Creating Binding for a Property – from Code

Dependency properties are making easy to attach a user interface to a specific property of the code from XAML. However, attaching the user interface to the same property is not possible only from the XAML. We can do the same from the code too. The completed solution for this article can be found in the Z10_BindingFromCode directory of my WpfWednesday git repository.

Let’s suppose that we have the following MainWindow defined in XAML:

What we would like to accomplish is that by pressing the button, we replace the text “Old Label Value” on the text block with “New Label Value”.

The first thing that we will need to be able to achieve this is that we need access to the button and the text block from the code behind file of the MainWindow. This can be done by adding “x:Name” property to the definition of the controls. Here, I am naming the button as UpdateLabelButton and the label as UpdatedLabel.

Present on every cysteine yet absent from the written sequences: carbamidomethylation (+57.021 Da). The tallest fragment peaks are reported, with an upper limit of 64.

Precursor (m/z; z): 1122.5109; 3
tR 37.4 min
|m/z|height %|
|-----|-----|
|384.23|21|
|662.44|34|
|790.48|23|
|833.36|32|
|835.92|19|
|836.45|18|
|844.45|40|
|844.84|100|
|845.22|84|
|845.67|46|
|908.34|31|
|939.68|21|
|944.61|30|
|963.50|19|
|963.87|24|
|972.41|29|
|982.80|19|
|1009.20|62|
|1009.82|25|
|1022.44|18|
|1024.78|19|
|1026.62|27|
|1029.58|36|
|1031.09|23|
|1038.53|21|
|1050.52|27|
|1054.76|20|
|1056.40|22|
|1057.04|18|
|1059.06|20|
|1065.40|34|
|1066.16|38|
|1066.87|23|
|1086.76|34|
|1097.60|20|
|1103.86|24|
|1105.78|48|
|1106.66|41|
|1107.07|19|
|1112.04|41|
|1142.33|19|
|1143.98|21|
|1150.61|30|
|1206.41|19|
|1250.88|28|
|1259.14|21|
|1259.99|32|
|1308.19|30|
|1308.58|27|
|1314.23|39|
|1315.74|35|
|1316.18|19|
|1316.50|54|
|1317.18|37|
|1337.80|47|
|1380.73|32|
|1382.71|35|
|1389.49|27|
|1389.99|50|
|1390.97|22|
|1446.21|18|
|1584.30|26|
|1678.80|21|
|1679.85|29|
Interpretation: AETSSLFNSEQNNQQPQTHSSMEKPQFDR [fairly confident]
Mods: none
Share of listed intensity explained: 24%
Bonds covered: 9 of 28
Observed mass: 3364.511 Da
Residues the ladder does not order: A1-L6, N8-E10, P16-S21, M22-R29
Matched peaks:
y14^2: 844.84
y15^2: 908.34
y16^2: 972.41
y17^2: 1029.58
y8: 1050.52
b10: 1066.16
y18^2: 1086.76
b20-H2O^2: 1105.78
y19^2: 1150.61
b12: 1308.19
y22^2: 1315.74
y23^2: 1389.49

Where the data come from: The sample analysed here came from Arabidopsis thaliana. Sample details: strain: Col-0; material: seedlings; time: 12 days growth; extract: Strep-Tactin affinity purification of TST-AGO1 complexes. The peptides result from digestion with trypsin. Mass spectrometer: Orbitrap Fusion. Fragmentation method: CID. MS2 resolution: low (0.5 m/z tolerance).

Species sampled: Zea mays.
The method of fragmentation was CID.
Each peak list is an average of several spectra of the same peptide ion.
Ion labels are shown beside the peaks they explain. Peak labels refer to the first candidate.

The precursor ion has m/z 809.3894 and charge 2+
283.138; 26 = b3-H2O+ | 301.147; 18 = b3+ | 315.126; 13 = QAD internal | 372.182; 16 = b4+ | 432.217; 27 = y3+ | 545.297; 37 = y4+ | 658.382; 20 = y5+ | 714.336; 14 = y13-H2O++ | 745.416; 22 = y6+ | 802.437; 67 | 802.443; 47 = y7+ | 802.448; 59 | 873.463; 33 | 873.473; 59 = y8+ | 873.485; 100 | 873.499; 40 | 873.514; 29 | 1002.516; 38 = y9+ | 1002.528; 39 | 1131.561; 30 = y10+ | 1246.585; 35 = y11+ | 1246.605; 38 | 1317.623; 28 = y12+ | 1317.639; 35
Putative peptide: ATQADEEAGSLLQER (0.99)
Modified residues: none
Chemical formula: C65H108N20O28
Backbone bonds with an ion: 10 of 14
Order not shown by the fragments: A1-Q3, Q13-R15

We add a property to the MainWindow so that the label can be bound to this property. This will have the default value of “Old Label Value”.

So, let’s bind the Text property of the TextBlock to this property. In the constructor of MainWindow these two lines are going to accomplish it:

The first line defines the binding. nameof(LabelData) will generate the string “LabelData” and this should be the same as the name of the property defined previously. The properties for the binding are:

  • The Source, which is set to this. This is going to select the object from which we are going to obtain the data for the property.
  • The Mode, which is set to OneWay. This will result in the binding only updated when the value on the MainWindow object changes.

The next line, sets up the binding’s target. This is achieved by calling BindingOperations.SetBinding with the following parameters:

  • UpdatedLabel, this is the TextBlock that we are going to update.
  • TextBlock.TextProperty, this is the dependency property which should be updated with the value of the binding.
  • Binding, this is the binding that we defined in the previous line.

Now let’s test it. By inserting the next line into the MainWindow constructor running and pressing the button we are going to change the value of the LabelData property on the MainWindow and as a result the Text property of the TextBlock is also going to be updated.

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